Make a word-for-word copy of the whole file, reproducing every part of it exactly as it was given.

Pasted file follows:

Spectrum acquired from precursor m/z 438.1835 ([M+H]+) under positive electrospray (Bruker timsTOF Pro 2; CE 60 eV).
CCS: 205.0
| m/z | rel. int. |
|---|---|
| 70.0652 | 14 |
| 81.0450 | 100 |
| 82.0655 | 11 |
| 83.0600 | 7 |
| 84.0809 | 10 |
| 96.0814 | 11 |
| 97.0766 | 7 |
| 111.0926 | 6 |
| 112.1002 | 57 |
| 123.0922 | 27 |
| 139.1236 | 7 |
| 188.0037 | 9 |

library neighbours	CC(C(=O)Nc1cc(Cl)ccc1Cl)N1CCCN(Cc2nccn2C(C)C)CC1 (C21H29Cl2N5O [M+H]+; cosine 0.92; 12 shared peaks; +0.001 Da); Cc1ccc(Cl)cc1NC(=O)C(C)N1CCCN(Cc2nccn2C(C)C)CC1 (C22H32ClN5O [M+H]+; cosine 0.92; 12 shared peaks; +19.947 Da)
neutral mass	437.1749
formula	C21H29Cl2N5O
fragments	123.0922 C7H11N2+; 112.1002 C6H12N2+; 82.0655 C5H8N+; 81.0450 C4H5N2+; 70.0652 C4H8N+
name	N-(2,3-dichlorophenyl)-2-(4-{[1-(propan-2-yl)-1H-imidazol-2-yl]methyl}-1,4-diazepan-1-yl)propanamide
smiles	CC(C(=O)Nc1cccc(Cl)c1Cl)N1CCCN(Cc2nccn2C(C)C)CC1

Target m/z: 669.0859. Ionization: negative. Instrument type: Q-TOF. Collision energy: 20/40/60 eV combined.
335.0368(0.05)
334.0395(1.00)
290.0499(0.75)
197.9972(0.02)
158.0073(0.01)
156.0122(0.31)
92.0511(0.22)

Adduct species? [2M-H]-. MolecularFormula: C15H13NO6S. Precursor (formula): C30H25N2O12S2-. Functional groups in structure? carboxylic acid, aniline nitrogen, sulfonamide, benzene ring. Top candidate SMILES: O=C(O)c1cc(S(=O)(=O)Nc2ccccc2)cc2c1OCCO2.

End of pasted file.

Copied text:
Spectrum acquired from precursor m/z 438.1835 ([M+H]+) under positive electrospray (Bruker timsTOF Pro 2; CE 60 eV).
CCS: 205.0
| m/z | rel. int. |
|---|---|
| 70.0652 | 14 |
| 81.0450 | 100 |
| 82.0655 | 11 |
| 83.0600 | 7 |
| 84.0809 | 10 |
| 96.0814 | 11 |
| 97.0766 | 7 |
| 111.0926 | 6 |
| 112.1002 | 57 |
| 123.0922 | 27 |
| 139.1236 | 7 |
| 188.0037 | 9 |

library neighbours	CC(C(=O)Nc1cc(Cl)ccc1Cl)N1CCCN(Cc2nccn2C(C)C)CC1 (C21H29Cl2N5O [M+H]+; cosine 0.92; 12 shared peaks; +0.001 Da); Cc1ccc(Cl)cc1NC(=O)C(C)N1CCCN(Cc2nccn2C(C)C)CC1 (C22H32ClN5O [M+H]+; cosine 0.92; 12 shared peaks; +19.947 Da)
neutral mass	437.1749
formula	C21H29Cl2N5O
fragments	123.0922 C7H11N2+; 112.1002 C6H12N2+; 82.0655 C5H8N+; 81.0450 C4H5N2+; 70.0652 C4H8N+
name	N-(2,3-dichlorophenyl)-2-(4-{[1-(propan-2-yl)-1H-imidazol-2-yl]methyl}-1,4-diazepan-1-yl)propanamide
smiles	CC(C(=O)Nc1cccc(Cl)c1Cl)N1CCCN(Cc2nccn2C(C)C)CC1

Target m/z: 669.0859. Ionization: negative. Instrument type: Q-TOF. Collision energy: 20/40/60 eV combined.
335.0368(0.05)
334.0395(1.00)
290.0499(0.75)
197.9972(0.02)
158.0073(0.01)
156.0122(0.31)
92.0511(0.22)

Adduct species? [2M-H]-. MolecularFormula: C15H13NO6S. Precursor (formula): C30H25N2O12S2-. Functional groups in structure? carboxylic acid, aniline nitrogen, sulfonamide, benzene ring. Top candidate SMILES: O=C(O)c1cc(S(=O)(=O)Nc2ccccc2)cc2c1OCCO2.